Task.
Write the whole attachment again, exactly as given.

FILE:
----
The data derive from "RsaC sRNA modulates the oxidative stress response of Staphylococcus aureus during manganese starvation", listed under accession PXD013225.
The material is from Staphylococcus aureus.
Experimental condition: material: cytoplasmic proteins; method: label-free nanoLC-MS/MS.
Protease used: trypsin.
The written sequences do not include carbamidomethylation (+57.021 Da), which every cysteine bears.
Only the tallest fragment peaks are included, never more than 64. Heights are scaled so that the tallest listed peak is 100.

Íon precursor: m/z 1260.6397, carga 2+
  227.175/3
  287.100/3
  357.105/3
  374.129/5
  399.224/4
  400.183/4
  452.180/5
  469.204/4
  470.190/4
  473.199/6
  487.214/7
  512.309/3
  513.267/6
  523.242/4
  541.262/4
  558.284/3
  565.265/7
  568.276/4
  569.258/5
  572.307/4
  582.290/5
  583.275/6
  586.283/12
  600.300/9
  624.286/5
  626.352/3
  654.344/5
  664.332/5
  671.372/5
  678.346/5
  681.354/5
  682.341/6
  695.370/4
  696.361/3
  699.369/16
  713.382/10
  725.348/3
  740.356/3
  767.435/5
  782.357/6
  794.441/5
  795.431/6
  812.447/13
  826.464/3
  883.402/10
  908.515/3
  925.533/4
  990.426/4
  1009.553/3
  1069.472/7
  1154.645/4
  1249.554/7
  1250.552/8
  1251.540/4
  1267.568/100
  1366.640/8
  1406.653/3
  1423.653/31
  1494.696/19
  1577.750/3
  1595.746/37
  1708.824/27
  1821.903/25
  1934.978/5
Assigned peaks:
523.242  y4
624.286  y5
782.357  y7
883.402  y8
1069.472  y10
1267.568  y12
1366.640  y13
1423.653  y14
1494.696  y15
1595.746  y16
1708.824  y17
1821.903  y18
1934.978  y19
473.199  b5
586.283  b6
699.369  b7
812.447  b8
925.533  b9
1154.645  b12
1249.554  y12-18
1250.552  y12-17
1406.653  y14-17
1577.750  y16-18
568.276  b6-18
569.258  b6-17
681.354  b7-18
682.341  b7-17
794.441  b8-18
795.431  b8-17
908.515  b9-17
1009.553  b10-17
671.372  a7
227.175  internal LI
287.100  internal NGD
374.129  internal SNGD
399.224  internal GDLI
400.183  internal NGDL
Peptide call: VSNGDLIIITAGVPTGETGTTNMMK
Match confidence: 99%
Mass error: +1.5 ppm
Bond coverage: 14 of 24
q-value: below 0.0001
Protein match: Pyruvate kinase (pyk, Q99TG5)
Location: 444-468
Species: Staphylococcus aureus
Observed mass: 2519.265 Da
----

The data derive from "RsaC sRNA modulates the oxidative stress response of Staphylococcus aureus during manganese starvation", listed under accession PXD013225.
The material is from Staphylococcus aureus.
Experimental condition: material: cytoplasmic proteins; method: label-free nanoLC-MS/MS.
Protease used: trypsin.
The written sequences do not include carbamidomethylation (+57.021 Da), which every cysteine bears.
Only the tallest fragment peaks are included, never more than 64. Heights are scaled so that the tallest listed peak is 100.

Íon precursor: m/z 1260.6397, carga 2+
  227.175/3
  287.100/3
  357.105/3
  374.129/5
  399.224/4
  400.183/4
  452.180/5
  469.204/4
  470.190/4
  473.199/6
  487.214/7
  512.309/3
  513.267/6
  523.242/4
  541.262/4
  558.284/3
  565.265/7
  568.276/4
  569.258/5
  572.307/4
  582.290/5
  583.275/6
  586.283/12
  600.300/9
  624.286/5
  626.352/3
  654.344/5
  664.332/5
  671.372/5
  678.346/5
  681.354/5
  682.341/6
  695.370/4
  696.361/3
  699.369/16
  713.382/10
  725.348/3
  740.356/3
  767.435/5
  782.357/6
  794.441/5
  795.431/6
  812.447/13
  826.464/3
  883.402/10
  908.515/3
  925.533/4
  990.426/4
  1009.553/3
  1069.472/7
  1154.645/4
  1249.554/7
  1250.552/8
  1251.540/4
  1267.568/100
  1366.640/8
  1406.653/3
  1423.653/31
  1494.696/19
  1577.750/3
  1595.746/37
  1708.824/27
  1821.903/25
  1934.978/5
Assigned peaks:
523.242  y4
624.286  y5
782.357  y7
883.402  y8
1069.472  y10
1267.568  y12
1366.640  y13
1423.653  y14
1494.696  y15
1595.746  y16
1708.824  y17
1821.903  y18
1934.978  y19
473.199  b5
586.283  b6
699.369  b7
812.447  b8
925.533  b9
1154.645  b12
1249.554  y12-18
1250.552  y12-17
1406.653  y14-17
1577.750  y16-18
568.276  b6-18
569.258  b6-17
681.354  b7-18
682.341  b7-17
794.441  b8-18
795.431  b8-17
908.515  b9-17
1009.553  b10-17
671.372  a7
227.175  internal LI
287.100  internal NGD
374.129  internal SNGD
399.224  internal GDLI
400.183  internal NGDL
Peptide call: VSNGDLIIITAGVPTGETGTTNMMK
Match confidence: 99%
Mass error: +1.5 ppm
Bond coverage: 14 of 24
q-value: below 0.0001
Protein match: Pyruvate kinase (pyk, Q99TG5)
Location: 444-468
Species: Staphylococcus aureus
Observed mass: 2519.265 Da